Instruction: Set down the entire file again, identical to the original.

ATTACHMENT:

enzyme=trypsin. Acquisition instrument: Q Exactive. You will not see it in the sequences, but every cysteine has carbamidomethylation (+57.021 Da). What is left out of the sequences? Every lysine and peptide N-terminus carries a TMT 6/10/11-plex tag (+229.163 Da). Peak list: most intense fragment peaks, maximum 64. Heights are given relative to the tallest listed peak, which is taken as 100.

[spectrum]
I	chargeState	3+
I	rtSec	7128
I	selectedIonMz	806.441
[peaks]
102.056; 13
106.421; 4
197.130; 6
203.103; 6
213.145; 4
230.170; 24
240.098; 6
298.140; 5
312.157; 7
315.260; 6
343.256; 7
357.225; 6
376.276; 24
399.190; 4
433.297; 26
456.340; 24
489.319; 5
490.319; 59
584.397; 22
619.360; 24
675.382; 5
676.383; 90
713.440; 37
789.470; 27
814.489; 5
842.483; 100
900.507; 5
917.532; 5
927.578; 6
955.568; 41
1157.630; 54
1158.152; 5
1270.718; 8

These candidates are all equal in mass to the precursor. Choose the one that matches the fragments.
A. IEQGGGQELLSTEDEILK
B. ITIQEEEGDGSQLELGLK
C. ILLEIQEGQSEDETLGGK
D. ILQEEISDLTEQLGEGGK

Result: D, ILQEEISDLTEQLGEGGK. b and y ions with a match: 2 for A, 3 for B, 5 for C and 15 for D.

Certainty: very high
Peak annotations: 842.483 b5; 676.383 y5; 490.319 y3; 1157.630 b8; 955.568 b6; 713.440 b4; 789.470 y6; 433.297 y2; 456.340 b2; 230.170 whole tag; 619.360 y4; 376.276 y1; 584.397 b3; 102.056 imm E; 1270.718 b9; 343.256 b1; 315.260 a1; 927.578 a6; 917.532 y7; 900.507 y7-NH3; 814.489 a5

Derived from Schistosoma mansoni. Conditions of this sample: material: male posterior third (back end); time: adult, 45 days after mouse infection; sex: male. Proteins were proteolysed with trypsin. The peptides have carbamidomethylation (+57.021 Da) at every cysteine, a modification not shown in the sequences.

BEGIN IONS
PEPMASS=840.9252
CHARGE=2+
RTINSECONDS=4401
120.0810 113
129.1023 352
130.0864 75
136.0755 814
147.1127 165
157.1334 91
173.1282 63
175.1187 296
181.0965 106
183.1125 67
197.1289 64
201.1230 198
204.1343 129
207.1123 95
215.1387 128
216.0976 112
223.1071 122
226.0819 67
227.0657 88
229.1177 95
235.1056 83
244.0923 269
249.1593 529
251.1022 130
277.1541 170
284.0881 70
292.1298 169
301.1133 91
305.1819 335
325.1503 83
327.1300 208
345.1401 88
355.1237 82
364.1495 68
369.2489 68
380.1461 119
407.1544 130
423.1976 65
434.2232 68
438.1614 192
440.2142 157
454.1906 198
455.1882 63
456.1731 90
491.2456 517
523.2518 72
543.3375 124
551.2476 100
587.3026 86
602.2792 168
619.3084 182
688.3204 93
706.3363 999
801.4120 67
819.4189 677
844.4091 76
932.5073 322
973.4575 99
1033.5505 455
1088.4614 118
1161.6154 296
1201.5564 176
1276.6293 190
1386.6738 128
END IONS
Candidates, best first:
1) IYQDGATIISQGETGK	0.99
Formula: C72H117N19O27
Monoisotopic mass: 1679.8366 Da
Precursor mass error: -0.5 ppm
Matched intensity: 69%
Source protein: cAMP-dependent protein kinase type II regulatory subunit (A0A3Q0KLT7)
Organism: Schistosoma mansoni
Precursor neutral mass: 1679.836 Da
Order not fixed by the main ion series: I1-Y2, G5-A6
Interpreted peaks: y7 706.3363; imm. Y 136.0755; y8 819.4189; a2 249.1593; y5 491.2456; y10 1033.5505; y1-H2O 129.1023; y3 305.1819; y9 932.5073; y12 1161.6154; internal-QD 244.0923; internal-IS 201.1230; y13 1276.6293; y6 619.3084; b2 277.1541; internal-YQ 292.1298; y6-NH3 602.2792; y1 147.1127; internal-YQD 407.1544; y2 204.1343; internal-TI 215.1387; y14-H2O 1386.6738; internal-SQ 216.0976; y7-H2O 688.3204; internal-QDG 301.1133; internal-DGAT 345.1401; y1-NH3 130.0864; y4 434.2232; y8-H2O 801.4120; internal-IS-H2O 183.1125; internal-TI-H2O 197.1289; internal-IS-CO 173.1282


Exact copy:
enzyme=trypsin. Acquisition instrument: Q Exactive. You will not see it in the sequences, but every cysteine has carbamidomethylation (+57.021 Da). What is left out of the sequences? Every lysine and peptide N-terminus carries a TMT 6/10/11-plex tag (+229.163 Da). Peak list: most intense fragment peaks, maximum 64. Heights are given relative to the tallest listed peak, which is taken as 100.

[spectrum]
I	chargeState	3+
I	rtSec	7128
I	selectedIonMz	806.441
[peaks]
102.056; 13
106.421; 4
197.130; 6
203.103; 6
213.145; 4
230.170; 24
240.098; 6
298.140; 5
312.157; 7
315.260; 6
343.256; 7
357.225; 6
376.276; 24
399.190; 4
433.297; 26
456.340; 24
489.319; 5
490.319; 59
584.397; 22
619.360; 24
675.382; 5
676.383; 90
713.440; 37
789.470; 27
814.489; 5
842.483; 100
900.507; 5
917.532; 5
927.578; 6
955.568; 41
1157.630; 54
1158.152; 5
1270.718; 8

These candidates are all equal in mass to the precursor. Choose the one that matches the fragments.
A. IEQGGGQELLSTEDEILK
B. ITIQEEEGDGSQLELGLK
C. ILLEIQEGQSEDETLGGK
D. ILQEEISDLTEQLGEGGK

Result: D, ILQEEISDLTEQLGEGGK. b and y ions with a match: 2 for A, 3 for B, 5 for C and 15 for D.

Certainty: very high
Peak annotations: 842.483 b5; 676.383 y5; 490.319 y3; 1157.630 b8; 955.568 b6; 713.440 b4; 789.470 y6; 433.297 y2; 456.340 b2; 230.170 whole tag; 619.360 y4; 376.276 y1; 584.397 b3; 102.056 imm E; 1270.718 b9; 343.256 b1; 315.260 a1; 927.578 a6; 917.532 y7; 900.507 y7-NH3; 814.489 a5

Derived from Schistosoma mansoni. Conditions of this sample: material: male posterior third (back end); time: adult, 45 days after mouse infection; sex: male. Proteins were proteolysed with trypsin. The peptides have carbamidomethylation (+57.021 Da) at every cysteine, a modification not shown in the sequences.

BEGIN IONS
PEPMASS=840.9252
CHARGE=2+
RTINSECONDS=4401
120.0810 113
129.1023 352
130.0864 75
136.0755 814
147.1127 165
157.1334 91
173.1282 63
175.1187 296
181.0965 106
183.1125 67
197.1289 64
201.1230 198
204.1343 129
207.1123 95
215.1387 128
216.0976 112
223.1071 122
226.0819 67
227.0657 88
229.1177 95
235.1056 83
244.0923 269
249.1593 529
251.1022 130
277.1541 170
284.0881 70
292.1298 169
301.1133 91
305.1819 335
325.1503 83
327.1300 208
345.1401 88
355.1237 82
364.1495 68
369.2489 68
380.1461 119
407.1544 130
423.1976 65
434.2232 68
438.1614 192
440.2142 157
454.1906 198
455.1882 63
456.1731 90
491.2456 517
523.2518 72
543.3375 124
551.2476 100
587.3026 86
602.2792 168
619.3084 182
688.3204 93
706.3363 999
801.4120 67
819.4189 677
844.4091 76
932.5073 322
973.4575 99
1033.5505 455
1088.4614 118
1161.6154 296
1201.5564 176
1276.6293 190
1386.6738 128
END IONS
Candidates, best first:
1) IYQDGATIISQGETGK	0.99
Formula: C72H117N19O27
Monoisotopic mass: 1679.8366 Da
Precursor mass error: -0.5 ppm
Matched intensity: 69%
Source protein: cAMP-dependent protein kinase type II regulatory subunit (A0A3Q0KLT7)
Organism: Schistosoma mansoni
Precursor neutral mass: 1679.836 Da
Order not fixed by the main ion series: I1-Y2, G5-A6
Interpreted peaks: y7 706.3363; imm. Y 136.0755; y8 819.4189; a2 249.1593; y5 491.2456; y10 1033.5505; y1-H2O 129.1023; y3 305.1819; y9 932.5073; y12 1161.6154; internal-QD 244.0923; internal-IS 201.1230; y13 1276.6293; y6 619.3084; b2 277.1541; internal-YQ 292.1298; y6-NH3 602.2792; y1 147.1127; internal-YQD 407.1544; y2 204.1343; internal-TI 215.1387; y14-H2O 1386.6738; internal-SQ 216.0976; y7-H2O 688.3204; internal-QDG 301.1133; internal-DGAT 345.1401; y1-NH3 130.0864; y4 434.2232; y8-H2O 801.4120; internal-IS-H2O 183.1125; internal-TI-H2O 197.1289; internal-IS-CO 173.1282